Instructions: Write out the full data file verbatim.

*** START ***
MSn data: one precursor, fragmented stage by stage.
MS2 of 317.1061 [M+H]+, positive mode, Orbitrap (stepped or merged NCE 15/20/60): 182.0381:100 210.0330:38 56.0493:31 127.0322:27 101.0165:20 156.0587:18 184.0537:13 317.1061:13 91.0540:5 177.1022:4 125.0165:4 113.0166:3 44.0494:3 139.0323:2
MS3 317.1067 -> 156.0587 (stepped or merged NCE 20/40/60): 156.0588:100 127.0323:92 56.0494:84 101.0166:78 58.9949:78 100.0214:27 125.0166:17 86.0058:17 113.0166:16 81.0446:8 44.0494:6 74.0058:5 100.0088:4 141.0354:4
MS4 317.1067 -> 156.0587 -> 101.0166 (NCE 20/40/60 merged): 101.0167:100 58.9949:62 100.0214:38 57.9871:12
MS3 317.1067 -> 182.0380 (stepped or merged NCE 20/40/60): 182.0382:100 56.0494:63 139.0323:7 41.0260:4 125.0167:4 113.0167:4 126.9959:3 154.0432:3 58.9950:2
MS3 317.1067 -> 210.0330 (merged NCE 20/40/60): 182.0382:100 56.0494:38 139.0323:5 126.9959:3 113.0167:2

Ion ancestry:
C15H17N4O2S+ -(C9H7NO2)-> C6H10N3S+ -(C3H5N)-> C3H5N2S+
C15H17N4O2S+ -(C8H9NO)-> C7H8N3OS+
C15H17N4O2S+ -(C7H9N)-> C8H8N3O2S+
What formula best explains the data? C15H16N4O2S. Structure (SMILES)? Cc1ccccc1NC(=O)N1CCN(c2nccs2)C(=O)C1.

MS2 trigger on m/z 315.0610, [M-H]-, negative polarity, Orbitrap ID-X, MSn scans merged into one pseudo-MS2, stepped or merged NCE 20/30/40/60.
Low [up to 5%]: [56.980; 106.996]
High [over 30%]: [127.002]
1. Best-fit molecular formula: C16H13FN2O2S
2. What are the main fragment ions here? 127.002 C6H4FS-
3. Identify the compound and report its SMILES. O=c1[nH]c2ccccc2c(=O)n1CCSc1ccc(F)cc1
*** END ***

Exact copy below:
MSn data: one precursor, fragmented stage by stage.
MS2 of 317.1061 [M+H]+, positive mode, Orbitrap (stepped or merged NCE 15/20/60): 182.0381:100 210.0330:38 56.0493:31 127.0322:27 101.0165:20 156.0587:18 184.0537:13 317.1061:13 91.0540:5 177.1022:4 125.0165:4 113.0166:3 44.0494:3 139.0323:2
MS3 317.1067 -> 156.0587 (stepped or merged NCE 20/40/60): 156.0588:100 127.0323:92 56.0494:84 101.0166:78 58.9949:78 100.0214:27 125.0166:17 86.0058:17 113.0166:16 81.0446:8 44.0494:6 74.0058:5 100.0088:4 141.0354:4
MS4 317.1067 -> 156.0587 -> 101.0166 (NCE 20/40/60 merged): 101.0167:100 58.9949:62 100.0214:38 57.9871:12
MS3 317.1067 -> 182.0380 (stepped or merged NCE 20/40/60): 182.0382:100 56.0494:63 139.0323:7 41.0260:4 125.0167:4 113.0167:4 126.9959:3 154.0432:3 58.9950:2
MS3 317.1067 -> 210.0330 (merged NCE 20/40/60): 182.0382:100 56.0494:38 139.0323:5 126.9959:3 113.0167:2

Ion ancestry:
C15H17N4O2S+ -(C9H7NO2)-> C6H10N3S+ -(C3H5N)-> C3H5N2S+
C15H17N4O2S+ -(C8H9NO)-> C7H8N3OS+
C15H17N4O2S+ -(C7H9N)-> C8H8N3O2S+
What formula best explains the data? C15H16N4O2S. Structure (SMILES)? Cc1ccccc1NC(=O)N1CCN(c2nccs2)C(=O)C1.

MS2 trigger on m/z 315.0610, [M-H]-, negative polarity, Orbitrap ID-X, MSn scans merged into one pseudo-MS2, stepped or merged NCE 20/30/40/60.
Low [up to 5%]: [56.980; 106.996]
High [over 30%]: [127.002]
1. Best-fit molecular formula: C16H13FN2O2S
2. What are the main fragment ions here? 127.002 C6H4FS-
3. Identify the compound and report its SMILES. O=c1[nH]c2ccccc2c(=O)n1CCSc1ccc(F)cc1